Social Bond(age)

Not-for-Profits providing social services are not working hard enough, or smart enough. The people they support are not trying hard enough. Both need a corporate investor, whose profit margin is at stake, wielding a big stick to chivvy them along to lift their game. Hence the need for social bonds. Or so it is implied.

There are so many reasons why social bonds are a bad idea, and downright insulting to both service provider and service users, it is hard to know where to start.

That our government believes people only perform at their best when there is money at stake is perhaps the saddest revelation in all of this. The idea that people and organizations do their work because they actually ‘give a damn’ seems totally beyond the government’s comprehension.

No one goes into the Social Service sector for the money. Thanks to cutbacks, and funding rates that have been stagnant for almost a decade in some cases, there is precious little of that. The mantra, ‘more for less’ has become ‘everything for nothing’ in the Social Services, Not-for-Profit, sector. They are regularly told “there is no more money available”.

Imagine the surprise to learn that there is money available to pay corporate investors a profit. Imagine the difference it might make to outcomes if that money was directed to organizations actually providing the services or the people they support.

Outcomes-based funding for organizations receiving government funding is fine, if the outcome is improved quality of life for the people they are supporting. For some this may well be paid work, but a liveable income is more important for everyone. As are activities that increase self esteem and enable people to make a valued contribution to their community. And sometimes just maintaining the status quo is a major achievement.

Achieving positive outcomes requires an individualized approach. Everyone has different needs and strengths. One size does not fit all. Innovation, collaboration, and a lot of trial and error are basic requirements. An investor in the background wielding a big stick won’t make anyone work harder, and may well be an impediment to trying new approaches.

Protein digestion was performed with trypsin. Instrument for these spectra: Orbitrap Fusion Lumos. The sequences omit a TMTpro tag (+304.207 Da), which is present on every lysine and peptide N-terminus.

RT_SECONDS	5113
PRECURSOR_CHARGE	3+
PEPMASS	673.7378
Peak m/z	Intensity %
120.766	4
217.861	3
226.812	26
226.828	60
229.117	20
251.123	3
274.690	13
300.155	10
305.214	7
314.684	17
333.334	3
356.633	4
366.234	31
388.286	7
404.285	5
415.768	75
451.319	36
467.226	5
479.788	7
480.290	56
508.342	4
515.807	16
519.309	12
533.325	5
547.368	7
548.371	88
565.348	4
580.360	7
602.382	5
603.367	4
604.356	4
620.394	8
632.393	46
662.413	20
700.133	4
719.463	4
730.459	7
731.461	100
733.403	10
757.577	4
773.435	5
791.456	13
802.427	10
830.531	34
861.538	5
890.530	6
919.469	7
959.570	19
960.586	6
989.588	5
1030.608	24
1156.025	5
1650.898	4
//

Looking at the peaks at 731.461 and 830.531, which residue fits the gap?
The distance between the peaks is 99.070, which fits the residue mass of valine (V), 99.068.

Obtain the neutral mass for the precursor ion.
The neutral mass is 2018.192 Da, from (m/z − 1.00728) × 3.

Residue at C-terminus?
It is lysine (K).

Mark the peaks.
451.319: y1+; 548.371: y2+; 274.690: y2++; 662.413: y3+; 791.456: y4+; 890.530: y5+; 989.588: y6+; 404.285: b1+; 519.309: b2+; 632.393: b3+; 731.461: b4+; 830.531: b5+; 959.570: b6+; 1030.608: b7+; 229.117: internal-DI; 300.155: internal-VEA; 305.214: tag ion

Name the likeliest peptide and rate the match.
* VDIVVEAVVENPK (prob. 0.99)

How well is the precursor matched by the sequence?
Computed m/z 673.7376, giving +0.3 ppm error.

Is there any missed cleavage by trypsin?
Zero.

Focusing on narrow outcomes such as paid employment also ignores the reality that there simply aren’t enough jobs for everyone.

So, why social bonds? It’s got nothing to do with Not-for-Profits or the people they support. They are just the meat in the sandwich.

Sure-fire investments are thin on the ground. Social bonds are safe. Social bonds allow investors to get their hands on government money without having to do any actual work. No big investor will enter into a contract that holds even the remotest possibility that they might lose out on their profits. Their lawyers will see to that.

Social bonds allow the government to defer payments for a number of years which makes it that much easier to balance the books – in the short term.

Social bonds are in line with the Trade in Services Agreement (TISA) that the government is determined to sign us up to, whether we like it or not.

Investment bankers Goldman Sachs were the first company in the US to become involved in social bonds. Ironically $7.2 million of the $9.6 million Goldman Sachs provided was guaranteed by a charitable trust (Bloomberg Philanthropies). Goldman Sachs stood to make $2.4 million in profit at the end of the three year time period.*

Need we say more?

 

* Community Development INVESTMENT REVIEW ‘Rikers Island: The First Social Impact Bond in the United States’ by John Olson and Andrea Phillips (Goldman Sachs)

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